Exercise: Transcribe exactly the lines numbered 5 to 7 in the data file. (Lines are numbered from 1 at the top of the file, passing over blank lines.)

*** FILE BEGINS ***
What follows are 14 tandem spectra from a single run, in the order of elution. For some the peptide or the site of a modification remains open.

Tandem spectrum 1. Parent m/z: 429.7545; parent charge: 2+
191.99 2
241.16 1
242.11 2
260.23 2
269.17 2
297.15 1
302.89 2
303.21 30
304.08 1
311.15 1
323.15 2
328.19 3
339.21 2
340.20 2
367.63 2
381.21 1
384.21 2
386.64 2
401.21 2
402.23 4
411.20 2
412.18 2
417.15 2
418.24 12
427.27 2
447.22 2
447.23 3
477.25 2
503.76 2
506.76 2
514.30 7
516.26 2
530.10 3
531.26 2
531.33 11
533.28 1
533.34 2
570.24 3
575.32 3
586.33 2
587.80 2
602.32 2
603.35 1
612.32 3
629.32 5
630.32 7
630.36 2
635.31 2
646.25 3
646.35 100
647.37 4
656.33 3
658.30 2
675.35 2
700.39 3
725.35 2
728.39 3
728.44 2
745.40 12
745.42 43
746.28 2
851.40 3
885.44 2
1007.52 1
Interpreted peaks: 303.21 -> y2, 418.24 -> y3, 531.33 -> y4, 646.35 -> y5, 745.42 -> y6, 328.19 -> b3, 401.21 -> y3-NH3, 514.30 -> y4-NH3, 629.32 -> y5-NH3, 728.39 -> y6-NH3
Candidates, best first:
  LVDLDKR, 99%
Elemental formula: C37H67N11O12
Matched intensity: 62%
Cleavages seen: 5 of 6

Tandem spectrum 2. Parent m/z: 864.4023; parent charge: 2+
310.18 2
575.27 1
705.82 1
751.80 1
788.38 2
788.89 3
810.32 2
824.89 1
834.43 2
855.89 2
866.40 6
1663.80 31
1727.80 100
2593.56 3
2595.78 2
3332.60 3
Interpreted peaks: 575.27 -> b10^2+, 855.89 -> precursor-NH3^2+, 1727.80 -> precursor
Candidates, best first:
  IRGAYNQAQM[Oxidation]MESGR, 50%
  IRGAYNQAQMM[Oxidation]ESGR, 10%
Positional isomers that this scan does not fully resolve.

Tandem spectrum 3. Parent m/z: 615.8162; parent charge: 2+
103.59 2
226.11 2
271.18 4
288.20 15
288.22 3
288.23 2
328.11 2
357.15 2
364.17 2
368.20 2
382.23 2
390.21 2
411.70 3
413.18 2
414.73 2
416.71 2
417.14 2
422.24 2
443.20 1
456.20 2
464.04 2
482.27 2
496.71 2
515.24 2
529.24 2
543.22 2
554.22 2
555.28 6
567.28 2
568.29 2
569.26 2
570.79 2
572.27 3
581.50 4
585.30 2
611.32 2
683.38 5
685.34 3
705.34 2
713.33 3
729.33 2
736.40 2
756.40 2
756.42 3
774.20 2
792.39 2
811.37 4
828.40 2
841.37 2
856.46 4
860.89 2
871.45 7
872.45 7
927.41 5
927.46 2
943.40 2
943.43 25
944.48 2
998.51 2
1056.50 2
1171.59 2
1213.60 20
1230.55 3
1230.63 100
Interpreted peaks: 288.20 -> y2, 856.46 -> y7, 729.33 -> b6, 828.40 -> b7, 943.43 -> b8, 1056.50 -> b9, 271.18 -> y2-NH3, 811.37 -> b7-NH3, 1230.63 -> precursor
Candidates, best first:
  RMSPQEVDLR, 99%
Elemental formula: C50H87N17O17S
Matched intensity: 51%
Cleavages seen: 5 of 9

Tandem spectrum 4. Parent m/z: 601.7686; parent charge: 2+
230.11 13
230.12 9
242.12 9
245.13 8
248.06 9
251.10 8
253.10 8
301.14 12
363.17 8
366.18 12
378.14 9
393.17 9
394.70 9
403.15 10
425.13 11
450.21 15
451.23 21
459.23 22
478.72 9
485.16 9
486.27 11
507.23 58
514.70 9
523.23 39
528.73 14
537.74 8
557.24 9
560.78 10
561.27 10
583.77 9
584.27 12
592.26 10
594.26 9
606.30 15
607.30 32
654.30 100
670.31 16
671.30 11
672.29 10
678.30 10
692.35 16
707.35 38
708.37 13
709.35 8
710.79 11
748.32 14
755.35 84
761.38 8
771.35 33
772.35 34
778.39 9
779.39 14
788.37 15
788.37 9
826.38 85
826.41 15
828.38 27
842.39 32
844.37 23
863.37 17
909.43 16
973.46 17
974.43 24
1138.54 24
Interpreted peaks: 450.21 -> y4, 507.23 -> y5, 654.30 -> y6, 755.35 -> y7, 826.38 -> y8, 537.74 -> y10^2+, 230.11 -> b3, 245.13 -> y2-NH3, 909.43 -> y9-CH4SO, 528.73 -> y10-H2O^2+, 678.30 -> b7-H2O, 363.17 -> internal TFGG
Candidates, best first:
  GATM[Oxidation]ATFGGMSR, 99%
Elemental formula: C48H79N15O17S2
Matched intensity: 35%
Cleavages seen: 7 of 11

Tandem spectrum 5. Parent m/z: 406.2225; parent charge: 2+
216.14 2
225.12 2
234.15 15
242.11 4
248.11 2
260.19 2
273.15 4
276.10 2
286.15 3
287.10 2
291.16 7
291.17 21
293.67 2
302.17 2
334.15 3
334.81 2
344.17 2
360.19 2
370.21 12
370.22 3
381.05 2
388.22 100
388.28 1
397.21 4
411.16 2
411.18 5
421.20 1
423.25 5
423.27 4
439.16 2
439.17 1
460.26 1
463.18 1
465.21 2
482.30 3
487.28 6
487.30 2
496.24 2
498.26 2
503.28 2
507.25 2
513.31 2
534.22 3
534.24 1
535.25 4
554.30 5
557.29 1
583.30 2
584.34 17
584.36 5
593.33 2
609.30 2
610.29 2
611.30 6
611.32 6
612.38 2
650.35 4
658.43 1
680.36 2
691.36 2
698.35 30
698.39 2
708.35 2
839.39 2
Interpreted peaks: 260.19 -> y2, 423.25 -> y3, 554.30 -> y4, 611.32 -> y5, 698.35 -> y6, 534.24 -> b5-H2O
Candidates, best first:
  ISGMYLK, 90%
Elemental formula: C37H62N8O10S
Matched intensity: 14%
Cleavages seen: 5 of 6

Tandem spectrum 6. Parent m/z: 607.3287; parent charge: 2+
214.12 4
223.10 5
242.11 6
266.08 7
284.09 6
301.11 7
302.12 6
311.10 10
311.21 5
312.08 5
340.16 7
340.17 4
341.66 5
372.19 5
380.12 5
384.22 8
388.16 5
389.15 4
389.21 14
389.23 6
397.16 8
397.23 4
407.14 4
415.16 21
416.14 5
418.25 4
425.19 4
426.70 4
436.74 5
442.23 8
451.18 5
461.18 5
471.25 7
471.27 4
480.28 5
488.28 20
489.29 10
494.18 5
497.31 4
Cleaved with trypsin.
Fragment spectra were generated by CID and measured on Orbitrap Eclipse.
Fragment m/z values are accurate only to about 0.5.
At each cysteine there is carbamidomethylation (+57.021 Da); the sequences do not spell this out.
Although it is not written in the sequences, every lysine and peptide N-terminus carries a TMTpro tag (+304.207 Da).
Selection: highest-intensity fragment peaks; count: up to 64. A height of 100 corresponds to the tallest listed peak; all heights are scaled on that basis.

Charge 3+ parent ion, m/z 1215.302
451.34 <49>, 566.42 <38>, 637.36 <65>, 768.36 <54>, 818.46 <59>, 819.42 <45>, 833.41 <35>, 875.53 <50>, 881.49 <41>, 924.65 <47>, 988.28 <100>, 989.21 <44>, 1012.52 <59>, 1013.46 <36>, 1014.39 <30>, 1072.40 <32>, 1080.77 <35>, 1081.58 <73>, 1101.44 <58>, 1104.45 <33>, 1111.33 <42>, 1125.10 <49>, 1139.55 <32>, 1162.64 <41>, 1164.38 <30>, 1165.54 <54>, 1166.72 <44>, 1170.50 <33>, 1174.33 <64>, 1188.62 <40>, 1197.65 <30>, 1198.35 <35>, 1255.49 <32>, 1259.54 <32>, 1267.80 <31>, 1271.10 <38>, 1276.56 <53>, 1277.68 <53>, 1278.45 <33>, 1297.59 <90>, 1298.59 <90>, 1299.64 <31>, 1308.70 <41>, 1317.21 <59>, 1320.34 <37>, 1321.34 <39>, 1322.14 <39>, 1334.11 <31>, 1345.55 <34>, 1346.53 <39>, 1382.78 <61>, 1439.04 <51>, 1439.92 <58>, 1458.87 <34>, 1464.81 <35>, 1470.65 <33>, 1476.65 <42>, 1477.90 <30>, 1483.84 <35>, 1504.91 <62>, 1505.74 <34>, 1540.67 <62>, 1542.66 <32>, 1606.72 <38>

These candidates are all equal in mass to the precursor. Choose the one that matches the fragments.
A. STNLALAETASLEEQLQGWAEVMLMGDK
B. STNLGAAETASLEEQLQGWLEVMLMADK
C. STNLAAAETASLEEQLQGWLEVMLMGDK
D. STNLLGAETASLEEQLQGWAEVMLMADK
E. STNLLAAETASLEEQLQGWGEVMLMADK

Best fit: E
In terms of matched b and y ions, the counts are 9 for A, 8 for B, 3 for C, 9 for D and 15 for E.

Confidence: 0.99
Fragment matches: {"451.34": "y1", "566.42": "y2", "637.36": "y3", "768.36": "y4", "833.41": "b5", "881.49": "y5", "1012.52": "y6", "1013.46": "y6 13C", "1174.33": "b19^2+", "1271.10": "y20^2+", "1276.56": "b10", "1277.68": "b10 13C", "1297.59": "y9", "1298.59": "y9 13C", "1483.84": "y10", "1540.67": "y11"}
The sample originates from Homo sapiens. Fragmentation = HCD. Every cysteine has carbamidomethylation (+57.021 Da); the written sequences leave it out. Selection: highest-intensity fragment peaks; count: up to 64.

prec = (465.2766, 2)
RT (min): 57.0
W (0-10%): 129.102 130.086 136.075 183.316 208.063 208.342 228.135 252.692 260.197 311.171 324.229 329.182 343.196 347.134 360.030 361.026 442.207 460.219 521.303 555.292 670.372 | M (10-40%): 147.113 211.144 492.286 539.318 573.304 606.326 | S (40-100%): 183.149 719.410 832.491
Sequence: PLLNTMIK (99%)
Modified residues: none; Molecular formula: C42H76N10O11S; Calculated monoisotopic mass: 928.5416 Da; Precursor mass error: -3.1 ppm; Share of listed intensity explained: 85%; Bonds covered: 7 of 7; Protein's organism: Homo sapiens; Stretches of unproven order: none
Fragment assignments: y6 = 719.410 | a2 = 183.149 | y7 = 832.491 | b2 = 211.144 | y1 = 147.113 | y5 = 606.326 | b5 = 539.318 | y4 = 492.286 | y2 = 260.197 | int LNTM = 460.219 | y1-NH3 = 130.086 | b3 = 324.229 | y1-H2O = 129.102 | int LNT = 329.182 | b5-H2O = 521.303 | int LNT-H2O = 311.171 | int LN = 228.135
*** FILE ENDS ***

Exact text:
242.11 2
260.23 2
269.17 2